Saturday, January 03, 2009

The following story and appeal is from the AFL-CIO Blog. It's a story of treachery and also of the human capacity to endure. It's the story of guestworkers lured to the USA with false promises and finding slave labour conditions. It's the story of men who escaped, found jobs in North Dakota and were once again victimized by the USA government which has arrested them and holds them in detention. Read the following, and respond to thge appeal to petition for their release.

Rep. Ellison Joins Faith and Labor Leaders in Urging Release of Jailed Workers:

Barb Kucera, editor of Workday Minnesota, follows up on the Indian guest workers who this past spring and summer waged a hunger strike for justice. The welders and pipe fitters had been lured from their native India to the United States with promises of green cards and good jobs at Signal International’s shipyard in Pascagoula, Miss. Once there, they found themselves held in modern-day forced labor, victims of a human-trafficking scheme under the guise of the H-2B guest worker program. Now, 23 of the workers have been jailed by federal Immigration and Customs Enforcement.

Community leaders in Minnesota—including Congressman Keith Ellison and the Rev. Craig Johnson, bishop of the Minneapolis Area Synod of the Evangelical Lutheran Church in America—issued a call for the release of 23 workers from India held in the Fargo, N.D., jail by U.S. Immigration and Customs Enforcement (ICE).

At the news conference, Johnson told a group gathered in front of the U.S. Federal Building in downtown Minneapolis:

"It is important that people of faith stand in solidarity with those among us who have been wrongly accused. "

Ellison called the situation perverse.

"It’s unjust, it’s wrong and we’re not going to stand silent while it goes on."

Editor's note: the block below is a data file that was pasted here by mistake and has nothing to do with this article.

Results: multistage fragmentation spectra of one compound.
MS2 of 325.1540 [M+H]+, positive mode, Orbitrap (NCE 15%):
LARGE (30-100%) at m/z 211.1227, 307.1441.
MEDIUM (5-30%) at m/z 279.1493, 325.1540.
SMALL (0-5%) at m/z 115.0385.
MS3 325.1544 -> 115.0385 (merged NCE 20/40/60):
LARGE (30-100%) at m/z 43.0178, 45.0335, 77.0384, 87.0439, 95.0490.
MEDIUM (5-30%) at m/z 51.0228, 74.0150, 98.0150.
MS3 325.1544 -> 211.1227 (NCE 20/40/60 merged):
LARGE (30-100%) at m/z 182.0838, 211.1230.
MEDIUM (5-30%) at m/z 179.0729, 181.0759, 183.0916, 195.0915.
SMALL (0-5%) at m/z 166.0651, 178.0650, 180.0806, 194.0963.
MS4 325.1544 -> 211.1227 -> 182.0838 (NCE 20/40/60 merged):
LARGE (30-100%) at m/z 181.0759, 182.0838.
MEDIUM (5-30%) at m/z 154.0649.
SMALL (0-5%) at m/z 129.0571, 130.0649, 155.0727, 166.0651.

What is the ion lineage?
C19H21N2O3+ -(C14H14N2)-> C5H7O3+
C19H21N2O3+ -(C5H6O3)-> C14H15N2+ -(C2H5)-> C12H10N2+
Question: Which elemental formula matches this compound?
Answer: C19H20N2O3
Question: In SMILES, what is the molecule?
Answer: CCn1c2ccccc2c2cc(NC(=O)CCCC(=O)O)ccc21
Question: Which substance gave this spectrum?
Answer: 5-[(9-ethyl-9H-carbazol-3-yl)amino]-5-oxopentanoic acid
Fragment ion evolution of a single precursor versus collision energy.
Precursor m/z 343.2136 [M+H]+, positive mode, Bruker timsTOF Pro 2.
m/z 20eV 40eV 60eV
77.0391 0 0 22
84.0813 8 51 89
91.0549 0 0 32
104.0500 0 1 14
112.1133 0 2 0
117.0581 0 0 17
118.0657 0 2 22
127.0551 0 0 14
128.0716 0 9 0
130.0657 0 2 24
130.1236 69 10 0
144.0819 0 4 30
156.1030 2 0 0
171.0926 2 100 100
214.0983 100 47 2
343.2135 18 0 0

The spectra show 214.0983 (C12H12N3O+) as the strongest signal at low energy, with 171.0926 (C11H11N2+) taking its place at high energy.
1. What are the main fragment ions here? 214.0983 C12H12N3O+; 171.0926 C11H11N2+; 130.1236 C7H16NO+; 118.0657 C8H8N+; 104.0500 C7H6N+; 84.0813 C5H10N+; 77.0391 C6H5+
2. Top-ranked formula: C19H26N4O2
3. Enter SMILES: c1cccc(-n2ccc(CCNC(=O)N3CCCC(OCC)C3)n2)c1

He and other faith leaders joined in a 24-hour fast to show solidarity. They also contacted the U.S. Department of Justice to urge the workers’ release and an investigation of Signal International.

“To Signal International, we say, ’shame on you!’” said Ray Waldron, president of the Minnesota AFL-CIO.

(You can take action by sending an e-mail to members to Congress through the New Orleans Workers’ Center for Racial Justice (NOWCRJ), here.)

Saket Soni of the NOWCRJ said many of the 300 workers sold homes or property to make the trip and paid $20,000 each to a recruiter. In the wake of the devastation of Hurricane Katrina, thousands of immigrants were lured to the Gulf Coast with such promises, Soni said.

When they arrived, they discovered squalid living conditions. After they tried to form a union to improve their lot, they were threatened with deportation, said Soni.

Some of the workers contacted NOWCRJ, which helped them report the situation to the Justice Department. But the department is dragging its feet on investigating the case, while some of the workers have been swept up in immigration raids.

The workers, who entered the country with guest worker visas, are really victims of human trafficking, said Soni. Earlier this year, the men marched on foot from New Orleans to Washington, D.C., to urge the Justice Department to investigate the case and to allow them “continued presence,” a temporary visa status that allows victims of trafficking to work in the country while the investigation is still ongoing.

Some of the workers later got jobs in North Dakota, where they were picked up by immigration officials and have been held for nearly two months. The workers at the Fargo jail are currently engaged in a hunger strike.

Ellison said the workers’ plight might seem far-removed from the lives of most Americans, but their case has implications for everyone.

"When these workers are exploited in this manner, this diminishes all labor. This exploits all labor."

In a statement, Signal International said the company’s employment practices and facilities have been inspected by representatives of the Department of Labor, the Department of Homeland Security, Immigration and Customs Enforcement and the Department of State.

The news conference was coordinated by ISAIAH, a Twin Cities faith organization. Several of its members participated in the solidarity fast, the organization said.

Faith and community groups also have held rallies in Fargo to support the jailed workers. Supporters are urging people to contact Sen. Patrick Leahy (D-Vt.) and Rep. John Conyers (D-Mich.), chairmen of the Senate and House Judiciary Committees, which oversee the Department of Justice.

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